Rediscovering an American Tradition

Jacqueline Baptie is the director of LOVE INC of North Orange County, an organization of volunteers from community churches

“Let your heart feel for the affliction and distress of everyone; let your hand give in proportion to your purse, remembering always, the estimation of the widow’s plight.”

--George Washington


Americans have a tradition of volunteer service as old as the first colony. Whether for a barn-raising or for a widow’s fund, we have “an inclination to organize nonpolitical groups to achieve common purposes,” noted French historian Alexis de Tocqueville in 1835.

The recent President’s Summit for America’s Future in Philadelphia, headed by military hero Colin Powell, reminded Americans of this tradition and the importance of service to others.


Society benefits when social needs are met through volunteering. Similarly, volunteers gain from forming personal relationships with the poor and disadvantaged. They find new benefits of our old tradition.

Many Americans today are isolated and often can be intolerant of one another.

Volunteering provides an opportunity to tear down the barriers of cultural polarization by building personal relationships between people in need and those with time and resources to share. It gives us the chance to reinvigorate a community, to renew civility.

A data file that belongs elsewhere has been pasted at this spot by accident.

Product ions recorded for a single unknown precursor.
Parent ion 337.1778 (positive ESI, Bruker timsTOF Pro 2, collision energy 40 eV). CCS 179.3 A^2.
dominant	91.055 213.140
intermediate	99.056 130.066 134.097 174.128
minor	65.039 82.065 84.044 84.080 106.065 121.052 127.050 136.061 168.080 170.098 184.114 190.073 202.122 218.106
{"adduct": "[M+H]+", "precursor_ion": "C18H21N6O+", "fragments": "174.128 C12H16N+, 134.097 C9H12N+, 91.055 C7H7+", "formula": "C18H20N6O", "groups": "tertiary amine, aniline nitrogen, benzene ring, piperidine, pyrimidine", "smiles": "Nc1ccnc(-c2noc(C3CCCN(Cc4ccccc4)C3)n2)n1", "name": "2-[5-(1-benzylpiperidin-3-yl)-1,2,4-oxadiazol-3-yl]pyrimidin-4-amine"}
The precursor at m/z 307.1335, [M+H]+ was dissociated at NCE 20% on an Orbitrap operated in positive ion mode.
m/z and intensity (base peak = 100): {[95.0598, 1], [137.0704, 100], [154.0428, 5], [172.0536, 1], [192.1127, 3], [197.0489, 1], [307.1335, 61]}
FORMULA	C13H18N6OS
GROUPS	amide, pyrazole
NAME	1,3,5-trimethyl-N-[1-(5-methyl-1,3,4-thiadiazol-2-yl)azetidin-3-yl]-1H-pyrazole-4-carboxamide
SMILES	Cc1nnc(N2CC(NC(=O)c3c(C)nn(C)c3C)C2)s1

By working with the homeless, with welfare moms, with children of the working poor, volunteers have an opportunity to let go of their preconceived notions of the poor.

Volunteers also learn that while economic circumstances may differ, we all share a need for compassion. Common ground is found in pain. The experience of helping to heal the pain of others is one of the keys to healing ourselves and bettering society.

Volunteering provides an opportunity to experience sacred moments--glimpses of knowing what’s real and what matters in lives that are often too busy to notice. When confronted face to face with the suffering of a family in crisis or a child who is the victim of violence, everyday life takes on deeper meaning. These pivotal moments contain the power of transformation because they are experienced by the soul. They can alter our life course or reinforce our courage to pursue our dreams.

Over time, volunteering can renew our sense of civic responsibility toward “them,” the disadvantaged. They become real people with real names and faces and “them” becomes “us.” We become friends. Relationship-based volunteering gives us the opportunity to assert our common humanity and equality as children of God and to redefine what it means to love our neighbors as ourselves.